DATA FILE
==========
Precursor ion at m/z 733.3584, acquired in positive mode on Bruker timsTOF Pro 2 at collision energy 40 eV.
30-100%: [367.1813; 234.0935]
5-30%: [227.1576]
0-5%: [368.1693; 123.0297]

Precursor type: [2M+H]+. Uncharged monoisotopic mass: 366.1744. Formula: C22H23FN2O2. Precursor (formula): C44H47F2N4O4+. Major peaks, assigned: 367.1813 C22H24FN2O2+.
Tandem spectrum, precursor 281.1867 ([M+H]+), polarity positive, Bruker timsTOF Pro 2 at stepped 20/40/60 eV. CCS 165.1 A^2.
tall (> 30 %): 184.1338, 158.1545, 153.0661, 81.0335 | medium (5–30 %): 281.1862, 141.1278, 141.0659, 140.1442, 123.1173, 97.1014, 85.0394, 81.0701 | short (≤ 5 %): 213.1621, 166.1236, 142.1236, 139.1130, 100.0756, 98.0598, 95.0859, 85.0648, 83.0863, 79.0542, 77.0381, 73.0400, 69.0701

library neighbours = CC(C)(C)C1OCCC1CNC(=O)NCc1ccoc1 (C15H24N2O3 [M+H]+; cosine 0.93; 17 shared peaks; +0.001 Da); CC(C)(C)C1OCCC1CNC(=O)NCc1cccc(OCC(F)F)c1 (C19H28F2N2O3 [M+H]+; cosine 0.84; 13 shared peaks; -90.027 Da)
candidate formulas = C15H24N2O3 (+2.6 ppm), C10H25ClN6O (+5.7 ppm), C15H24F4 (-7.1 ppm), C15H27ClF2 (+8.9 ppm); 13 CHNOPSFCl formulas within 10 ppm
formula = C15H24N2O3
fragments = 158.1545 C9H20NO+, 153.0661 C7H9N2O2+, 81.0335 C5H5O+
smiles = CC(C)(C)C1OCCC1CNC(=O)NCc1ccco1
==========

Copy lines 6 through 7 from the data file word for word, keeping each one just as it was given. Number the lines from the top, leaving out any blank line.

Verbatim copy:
Tandem spectrum, precursor 281.1867 ([M+H]+), polarity positive, Bruker timsTOF Pro 2 at stepped 20/40/60 eV. CCS 165.1 A^2.
tall (> 30 %): 184.1338, 158.1545, 153.0661, 81.0335 | medium (5–30 %): 281.1862, 141.1278, 141.0659, 140.1442, 123.1173, 97.1014, 85.0394, 81.0701 | short (≤ 5 %): 213.1621, 166.1236, 142.1236, 139.1130, 100.0756, 98.0598, 95.0859, 85.0648, 83.0863, 79.0542, 77.0381, 73.0400, 69.0701